CelticsBlog Cinema Hall: Danilo Gallinari


After going through one of the best six-month stretches in recent NBA history, the Boston Celtics are certain to have a championship core. Still, there is still work to be done to turn the corner and win the Larry O’Brien Trophy again. Most of this work is done in two areas: internally through the development and improvement of their best players, and small tweaks around the core that add different weapons into the mix.

Celtics president of basketball operations Brad Stevens has been working to resolve the latter with some moves around the sidelines that give the Celtics added depth and new pieces to play with. One of the more consequential additions is veteran forward Danilo Gallinari, a soft-shooting Italian with a track record of NBA success and winning impact now as an aging bench player.


Last season, Gallinari shot 47.1% from 3-point corners, an incredibly high number. Yes, the primary value in bringing a veteran like him on board is his 3-point shooting consistency, a prized trait around Boston’s many star wings. CelticsBlog’s Adam Taylor previously wrote a major review of his value as a spot-up threat.

But what makes Gallinari underrated — both in terms of his fit for this team and his overall league-wide reputation — is his role as an attacking creator, even at his age. According to playtype data from Synergy Sports, 17% of Gallinari’s offense last season came from post-ups. Adding another scoring capable wing here is important, and Gallinari is certainly capable of draining jumpers in the middle zone.

Standing 6’10”, he likes to use his height advantage on switches against smaller wings or guards. Gallo knows how to play and is shrewd as a veteran, sliding screens with ball handlers to force switches; he was masterful at drawing leaders on him when he dispatched Trae Young.Watch how he screens and positions himself to force a change.

Gallo would then take the little one into the post and thrive on that Dirk Nowitzki-style one-legged fade that is literally unstoppable. In his introductory press conference, he mentioned liking Larry Bird growing up. You can see why.

The underrated part of Gallo’s game is and always has been his demise. Against a changing defense or a smaller player, Gallinari can be an offensive hub down below. He created 1.2 points per possession (PPP) for his teammates when posting. If he makes enough jumpers or exploits mismatches to his advantage, he can make the right read to implicate another Celtics teammate so an open shooter or cutter gets a lick.

How Gallinari can be more of a creative center on Boston’s second unit is understated in many ways. He found value in Atlanta when he was around shooters and playing with a smaller guard. The Celtics have very few smaller players on their roster, although Gallo’s ability to force changes and then do position readings could pair well with Payton Pritchard on the bench. It also gives the Celtics another option to create an oversized lineup when playing with the main group and prevents opponents from hiding their smaller guy on the so-called shooting threat.

In the minutes when Gallinari plays with guys like Jayson Tatum or Jaylen Brown, his pick-and-pop prowess can come in handy. Last season, Gallinari was an outstanding 11-24 (45.8%) on non-dribble jumpers off the pick-and-pop. His reputation as a deadeye shooter doesn’t just come from standing around the 3-point line and waiting for send-offs…he’s really functional in a way that opens the playbook.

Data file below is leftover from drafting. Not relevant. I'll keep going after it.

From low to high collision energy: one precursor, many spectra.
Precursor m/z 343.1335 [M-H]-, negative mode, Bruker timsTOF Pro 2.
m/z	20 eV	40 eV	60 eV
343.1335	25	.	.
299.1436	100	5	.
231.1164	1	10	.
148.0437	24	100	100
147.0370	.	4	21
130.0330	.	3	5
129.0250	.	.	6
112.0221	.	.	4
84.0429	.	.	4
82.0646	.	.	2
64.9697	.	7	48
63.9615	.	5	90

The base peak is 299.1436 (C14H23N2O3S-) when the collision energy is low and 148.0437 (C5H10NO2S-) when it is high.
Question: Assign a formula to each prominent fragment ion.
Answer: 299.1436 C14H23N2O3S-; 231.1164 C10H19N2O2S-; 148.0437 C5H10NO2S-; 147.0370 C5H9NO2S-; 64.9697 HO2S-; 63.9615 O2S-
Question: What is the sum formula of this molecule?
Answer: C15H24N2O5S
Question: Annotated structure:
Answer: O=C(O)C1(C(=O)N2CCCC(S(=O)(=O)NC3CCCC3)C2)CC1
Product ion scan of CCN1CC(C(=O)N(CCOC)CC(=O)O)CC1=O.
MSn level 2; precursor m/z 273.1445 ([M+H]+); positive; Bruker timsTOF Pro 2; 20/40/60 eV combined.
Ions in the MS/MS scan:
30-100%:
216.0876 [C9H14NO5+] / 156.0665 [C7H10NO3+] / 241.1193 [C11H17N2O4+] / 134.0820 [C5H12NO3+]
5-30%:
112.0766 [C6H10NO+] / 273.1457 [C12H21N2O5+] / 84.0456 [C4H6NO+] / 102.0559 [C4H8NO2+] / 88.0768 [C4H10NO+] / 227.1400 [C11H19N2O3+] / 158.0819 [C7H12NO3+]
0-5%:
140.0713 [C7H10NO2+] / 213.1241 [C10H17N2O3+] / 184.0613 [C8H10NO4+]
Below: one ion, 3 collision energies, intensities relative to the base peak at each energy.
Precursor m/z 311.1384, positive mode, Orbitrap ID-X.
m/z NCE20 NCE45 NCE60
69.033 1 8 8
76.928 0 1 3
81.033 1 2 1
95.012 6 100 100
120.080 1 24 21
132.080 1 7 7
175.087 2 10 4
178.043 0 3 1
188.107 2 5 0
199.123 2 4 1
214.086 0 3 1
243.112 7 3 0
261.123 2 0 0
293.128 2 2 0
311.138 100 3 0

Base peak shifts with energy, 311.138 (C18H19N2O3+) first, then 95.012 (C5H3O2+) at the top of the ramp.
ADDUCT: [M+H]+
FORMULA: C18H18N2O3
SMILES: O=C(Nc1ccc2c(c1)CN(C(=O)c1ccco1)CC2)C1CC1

The middle pick-and-pop is an NBA staple against slump bigs, and Gallinari had success here when he was playing 5. Because the Celtics have other bigs like Al Horford (37.8% on 3-point corners) and Grant Williams (46.8%) who can space the floor in places other than the top of the key, head coach Ime Udoka can cobble together where his guys play on the floor without change alignments too much.

Those lineup options are clear for Udoka with a four-man frontline rotation of Grant, Al, Gallo and Robert Williams. Put Gallo in with Timelord and it will provide defensive rim protection while he is slower at 4 and more spacing around Williams rolling towards the rim. Gallo and Al can be interchangeable offensive pieces, a good deal of creative between them and both shoot well. Grant and Gallo are interchangeable, allowing Gallo to play the 5 where his pick-and-pop becomes even deadlier.

As players age, they tend to start keeping alignment, relying on their strength as quickness becomes fleeting. We have seen such a change in Gallinari. According to Basketball Reference, he played 29% of his minutes in Atlanta at 5, which he had never done more than 2% of the time in a single season before joining the Hawks.

The forward metrics of Gallinari’s time in Atlanta were pretty positive despite the change and porous defense he brought to 5. What Boston brings to the table to help him out are two veteran defenders with different but positive impacts to Horford and Robert Williams. We would expect to see Gallinari play with one of these two more often than not.

Adding a veteran shooter was paramount for the Celtics, and Gallinari remains one of the most underrated players in the league despite his age and declining athleticism. Shooting around the stars is always valued, and Gallinari knows how to provide that in any type of role possible. But he’s more than just a shooter, and we’re really excited to see how he’ll impact Boston’s second unit offensively in those areas.